Young Adult (Jason Reitman)

Director Jason Reitman and writer Diablo Cody’s high school reunion after their award-winning indie hit Juno (2007) stars Charlize Theron as a ghost writer of young adult fiction who just can’t get her first love out of her head.

Despite the protagonists being thirtysomethings all the teen stereotypes that made Juno such a hit are again on show.

Grown-up cheerleader Mavis Gary (Theron) has turned alcoholic ghost writer for a series of teen girl romance novels. On the surface it’s an unlikely role for Theron, whose bouncing blonde locks and slender faun-like frame get her paydays as the face of J’adore Dior, while here she plays washed up and desperately trying to hang on to her looks.  Of course she has done this sort of thing before, in Monster (2003) and it paid off, winning her the Oscar for Best Actress, but alas her efforts this time are largely wasted.

Divorcee Mavis’s life in Minneapolis is turned upside down when she receives an email announcing the birth of her high school sweethearts baby boy. She quits her ‘Mini-Apple’ apartment wearing Hello Kitty pyjamas and carrying her pooch ‘Dolce’ in her handbag on route for Mercury, Minnesota, the small town she hated growing up in.

Using her experiences as source material for her latest book writing assignment, it’s soon apparent that Mavis still views the world from a teen perspective. Her delusional fantasies and downward spiral of cringe-worthy antics are a constant source of amusement. Bumping into the high school loser, cripple Matt (Patton Oswalt from Cody’s tv dramedy United States of Tara), they ran in different circles at school, but find they are now inseparable, spending nights drinking home-brew in his garage.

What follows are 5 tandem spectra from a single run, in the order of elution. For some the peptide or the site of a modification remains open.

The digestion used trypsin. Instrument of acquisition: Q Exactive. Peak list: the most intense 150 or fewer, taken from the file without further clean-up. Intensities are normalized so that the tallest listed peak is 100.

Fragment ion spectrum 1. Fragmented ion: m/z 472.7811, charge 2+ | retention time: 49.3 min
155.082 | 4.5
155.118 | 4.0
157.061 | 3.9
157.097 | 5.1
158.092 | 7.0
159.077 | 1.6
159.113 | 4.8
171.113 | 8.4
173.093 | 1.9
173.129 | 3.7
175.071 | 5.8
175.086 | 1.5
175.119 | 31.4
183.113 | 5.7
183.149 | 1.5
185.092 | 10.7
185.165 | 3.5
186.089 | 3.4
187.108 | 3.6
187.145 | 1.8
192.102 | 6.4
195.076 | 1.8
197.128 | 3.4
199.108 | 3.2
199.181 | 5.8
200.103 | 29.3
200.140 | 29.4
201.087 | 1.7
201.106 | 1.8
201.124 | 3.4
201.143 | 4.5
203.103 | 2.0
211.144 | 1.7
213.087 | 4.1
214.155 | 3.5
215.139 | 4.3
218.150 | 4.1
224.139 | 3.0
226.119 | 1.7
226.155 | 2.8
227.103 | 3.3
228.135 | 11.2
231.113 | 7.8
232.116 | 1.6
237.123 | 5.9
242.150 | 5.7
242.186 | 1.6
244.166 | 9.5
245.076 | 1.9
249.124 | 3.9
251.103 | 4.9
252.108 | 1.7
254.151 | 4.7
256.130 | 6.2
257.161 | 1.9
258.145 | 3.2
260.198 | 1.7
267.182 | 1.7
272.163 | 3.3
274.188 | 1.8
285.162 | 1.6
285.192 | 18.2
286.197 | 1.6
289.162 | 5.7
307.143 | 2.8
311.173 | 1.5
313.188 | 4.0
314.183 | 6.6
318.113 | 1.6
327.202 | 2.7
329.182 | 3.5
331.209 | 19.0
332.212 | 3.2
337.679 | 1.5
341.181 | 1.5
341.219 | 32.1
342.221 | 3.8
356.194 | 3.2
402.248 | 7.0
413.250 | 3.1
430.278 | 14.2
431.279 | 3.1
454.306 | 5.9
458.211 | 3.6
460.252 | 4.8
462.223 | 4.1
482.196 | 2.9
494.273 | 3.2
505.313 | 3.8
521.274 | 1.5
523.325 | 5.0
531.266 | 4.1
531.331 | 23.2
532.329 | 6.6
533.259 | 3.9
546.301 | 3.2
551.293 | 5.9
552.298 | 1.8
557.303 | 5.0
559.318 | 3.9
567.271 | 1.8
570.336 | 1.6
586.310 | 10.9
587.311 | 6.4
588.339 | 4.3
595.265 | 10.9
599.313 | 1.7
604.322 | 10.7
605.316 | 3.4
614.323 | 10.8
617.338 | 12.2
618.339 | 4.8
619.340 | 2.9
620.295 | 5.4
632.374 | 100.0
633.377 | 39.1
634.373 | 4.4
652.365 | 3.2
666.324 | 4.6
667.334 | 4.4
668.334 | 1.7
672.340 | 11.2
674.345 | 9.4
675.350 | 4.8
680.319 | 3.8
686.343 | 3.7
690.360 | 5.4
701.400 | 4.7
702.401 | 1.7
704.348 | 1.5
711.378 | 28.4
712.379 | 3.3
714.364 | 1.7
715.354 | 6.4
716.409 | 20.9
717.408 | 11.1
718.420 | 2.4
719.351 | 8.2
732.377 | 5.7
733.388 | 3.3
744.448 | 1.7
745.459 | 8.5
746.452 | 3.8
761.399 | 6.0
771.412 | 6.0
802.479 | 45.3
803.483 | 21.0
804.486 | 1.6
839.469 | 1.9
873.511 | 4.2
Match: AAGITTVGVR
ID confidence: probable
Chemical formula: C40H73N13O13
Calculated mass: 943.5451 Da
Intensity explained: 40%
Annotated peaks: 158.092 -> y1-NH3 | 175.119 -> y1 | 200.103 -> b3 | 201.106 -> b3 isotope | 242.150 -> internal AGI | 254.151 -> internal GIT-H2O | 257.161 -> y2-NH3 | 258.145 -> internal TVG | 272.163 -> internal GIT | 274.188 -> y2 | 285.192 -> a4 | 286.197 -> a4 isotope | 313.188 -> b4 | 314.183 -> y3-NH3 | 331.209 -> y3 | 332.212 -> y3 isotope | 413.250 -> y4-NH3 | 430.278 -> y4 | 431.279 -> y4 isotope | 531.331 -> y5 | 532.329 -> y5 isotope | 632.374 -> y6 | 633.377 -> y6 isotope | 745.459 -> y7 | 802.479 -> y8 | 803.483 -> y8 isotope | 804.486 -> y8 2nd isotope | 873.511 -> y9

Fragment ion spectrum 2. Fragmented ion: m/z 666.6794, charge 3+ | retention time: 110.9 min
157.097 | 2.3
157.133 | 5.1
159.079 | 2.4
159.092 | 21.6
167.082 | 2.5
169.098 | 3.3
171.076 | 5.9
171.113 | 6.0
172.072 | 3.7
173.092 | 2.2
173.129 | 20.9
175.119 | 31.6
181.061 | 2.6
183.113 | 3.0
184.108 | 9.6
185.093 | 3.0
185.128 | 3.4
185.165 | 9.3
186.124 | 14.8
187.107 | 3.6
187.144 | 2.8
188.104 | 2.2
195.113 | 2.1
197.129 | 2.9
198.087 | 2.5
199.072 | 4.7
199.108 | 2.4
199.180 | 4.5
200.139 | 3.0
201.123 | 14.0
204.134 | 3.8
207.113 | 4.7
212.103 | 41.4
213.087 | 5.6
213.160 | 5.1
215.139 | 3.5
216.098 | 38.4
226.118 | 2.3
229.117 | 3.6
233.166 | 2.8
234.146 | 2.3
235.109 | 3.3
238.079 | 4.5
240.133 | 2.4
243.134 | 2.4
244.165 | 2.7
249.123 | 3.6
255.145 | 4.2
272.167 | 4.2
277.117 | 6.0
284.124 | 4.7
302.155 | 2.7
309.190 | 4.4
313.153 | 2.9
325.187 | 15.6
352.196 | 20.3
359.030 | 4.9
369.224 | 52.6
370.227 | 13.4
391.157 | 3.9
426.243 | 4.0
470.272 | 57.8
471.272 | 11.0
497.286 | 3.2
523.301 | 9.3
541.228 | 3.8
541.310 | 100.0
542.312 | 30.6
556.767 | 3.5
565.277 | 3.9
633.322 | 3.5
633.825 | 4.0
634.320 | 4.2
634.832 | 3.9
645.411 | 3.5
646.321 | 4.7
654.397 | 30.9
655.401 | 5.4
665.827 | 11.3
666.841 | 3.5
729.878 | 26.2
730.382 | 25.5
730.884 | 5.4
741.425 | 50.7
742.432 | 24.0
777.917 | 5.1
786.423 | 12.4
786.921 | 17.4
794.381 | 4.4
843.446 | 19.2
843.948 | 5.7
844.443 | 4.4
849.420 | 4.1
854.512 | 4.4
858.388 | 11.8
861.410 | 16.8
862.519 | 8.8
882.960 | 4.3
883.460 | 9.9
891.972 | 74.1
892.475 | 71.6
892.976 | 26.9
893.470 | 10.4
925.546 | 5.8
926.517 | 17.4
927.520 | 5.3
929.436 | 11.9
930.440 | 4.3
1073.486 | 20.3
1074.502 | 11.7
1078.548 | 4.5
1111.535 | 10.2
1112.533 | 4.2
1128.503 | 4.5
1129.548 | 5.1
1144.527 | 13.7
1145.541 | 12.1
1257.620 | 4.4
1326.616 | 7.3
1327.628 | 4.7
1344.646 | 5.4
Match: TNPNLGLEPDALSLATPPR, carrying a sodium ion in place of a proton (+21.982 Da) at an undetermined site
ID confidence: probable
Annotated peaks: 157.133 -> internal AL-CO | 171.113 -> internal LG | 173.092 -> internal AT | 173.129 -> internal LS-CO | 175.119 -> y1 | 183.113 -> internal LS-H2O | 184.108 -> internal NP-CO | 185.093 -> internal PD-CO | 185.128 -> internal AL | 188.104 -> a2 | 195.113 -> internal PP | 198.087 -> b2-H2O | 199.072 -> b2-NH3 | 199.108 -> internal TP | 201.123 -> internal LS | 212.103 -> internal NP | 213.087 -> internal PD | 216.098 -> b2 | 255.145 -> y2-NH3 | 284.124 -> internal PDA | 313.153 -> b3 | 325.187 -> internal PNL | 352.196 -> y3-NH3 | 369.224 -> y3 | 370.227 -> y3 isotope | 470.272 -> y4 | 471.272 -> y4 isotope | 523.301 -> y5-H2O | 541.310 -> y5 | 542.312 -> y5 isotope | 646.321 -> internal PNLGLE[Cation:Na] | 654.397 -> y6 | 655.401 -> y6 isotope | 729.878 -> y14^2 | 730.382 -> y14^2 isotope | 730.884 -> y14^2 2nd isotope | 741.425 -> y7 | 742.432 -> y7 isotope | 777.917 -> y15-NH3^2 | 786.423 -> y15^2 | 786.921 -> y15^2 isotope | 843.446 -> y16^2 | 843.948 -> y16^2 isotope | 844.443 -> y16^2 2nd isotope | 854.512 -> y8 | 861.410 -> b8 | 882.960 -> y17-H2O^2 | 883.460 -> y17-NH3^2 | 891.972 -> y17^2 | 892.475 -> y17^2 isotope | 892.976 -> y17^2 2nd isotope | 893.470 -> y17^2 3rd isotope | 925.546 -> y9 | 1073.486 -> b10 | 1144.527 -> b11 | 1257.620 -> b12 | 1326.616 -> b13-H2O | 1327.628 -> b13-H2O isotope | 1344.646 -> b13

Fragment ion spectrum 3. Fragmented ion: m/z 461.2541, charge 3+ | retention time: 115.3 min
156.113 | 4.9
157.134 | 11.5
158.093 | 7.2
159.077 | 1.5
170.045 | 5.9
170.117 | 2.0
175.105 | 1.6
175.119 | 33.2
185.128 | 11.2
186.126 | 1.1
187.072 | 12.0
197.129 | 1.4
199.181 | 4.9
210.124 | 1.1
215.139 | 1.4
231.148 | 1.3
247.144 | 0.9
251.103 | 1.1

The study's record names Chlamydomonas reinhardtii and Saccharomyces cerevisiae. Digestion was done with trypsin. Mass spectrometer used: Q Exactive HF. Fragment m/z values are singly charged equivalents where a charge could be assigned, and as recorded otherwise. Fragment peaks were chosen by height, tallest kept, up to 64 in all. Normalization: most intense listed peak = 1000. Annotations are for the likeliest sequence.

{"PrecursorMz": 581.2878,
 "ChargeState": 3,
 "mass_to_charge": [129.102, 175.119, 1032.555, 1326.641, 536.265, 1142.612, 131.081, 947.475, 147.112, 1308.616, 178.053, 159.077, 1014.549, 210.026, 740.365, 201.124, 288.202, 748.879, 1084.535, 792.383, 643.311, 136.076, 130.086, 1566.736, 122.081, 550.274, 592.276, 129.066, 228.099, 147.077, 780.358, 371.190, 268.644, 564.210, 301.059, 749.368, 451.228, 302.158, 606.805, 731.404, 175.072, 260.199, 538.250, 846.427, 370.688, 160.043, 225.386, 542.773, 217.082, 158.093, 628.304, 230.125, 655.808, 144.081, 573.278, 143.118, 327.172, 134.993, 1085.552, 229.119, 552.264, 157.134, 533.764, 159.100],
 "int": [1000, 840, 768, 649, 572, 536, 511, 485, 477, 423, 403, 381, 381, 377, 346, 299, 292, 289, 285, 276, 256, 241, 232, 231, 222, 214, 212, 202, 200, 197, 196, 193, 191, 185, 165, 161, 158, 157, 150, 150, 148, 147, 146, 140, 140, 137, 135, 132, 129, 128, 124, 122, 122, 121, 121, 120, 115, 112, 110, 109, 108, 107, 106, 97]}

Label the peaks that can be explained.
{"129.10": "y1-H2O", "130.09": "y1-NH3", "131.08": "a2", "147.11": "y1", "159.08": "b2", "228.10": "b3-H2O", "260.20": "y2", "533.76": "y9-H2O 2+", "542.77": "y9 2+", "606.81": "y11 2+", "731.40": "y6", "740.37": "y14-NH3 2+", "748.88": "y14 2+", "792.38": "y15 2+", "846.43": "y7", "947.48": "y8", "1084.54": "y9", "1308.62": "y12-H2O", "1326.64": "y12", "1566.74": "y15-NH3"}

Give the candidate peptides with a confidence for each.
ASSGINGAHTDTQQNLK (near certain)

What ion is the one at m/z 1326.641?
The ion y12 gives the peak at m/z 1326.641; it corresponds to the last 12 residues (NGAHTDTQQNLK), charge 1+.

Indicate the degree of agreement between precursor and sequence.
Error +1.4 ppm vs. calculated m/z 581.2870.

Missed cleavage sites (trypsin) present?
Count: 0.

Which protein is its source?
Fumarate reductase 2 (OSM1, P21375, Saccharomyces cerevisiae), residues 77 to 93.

Reitman continues his obsession with brands. Where in Juno it was Sunny D’s here it’s diet coke, hello kitty, and Kim Kardashian.

Quickly her pursuit of X(Patrick Wilson) have become predatory, using heels and chicken fillets to lead her man astray. Trouble is, his new wife is pretty cool and plays drums in band of mothers. This brings out the ‘psychotic prom queen’ side to her character, rather than the desperate and unhappy soul she reveals herself to be when hanging with Paton.

Well-written, the characters are likeable, even Mavis, who worryingly (given her fantastic bitchy attitude) Diablo Cody claims she based on herself. Although the action felt slow in places and relied on its character’s charisma to keep the audience interested, the humour is sufficient to please any Reitman/Cody fan.

In cinemas February 10.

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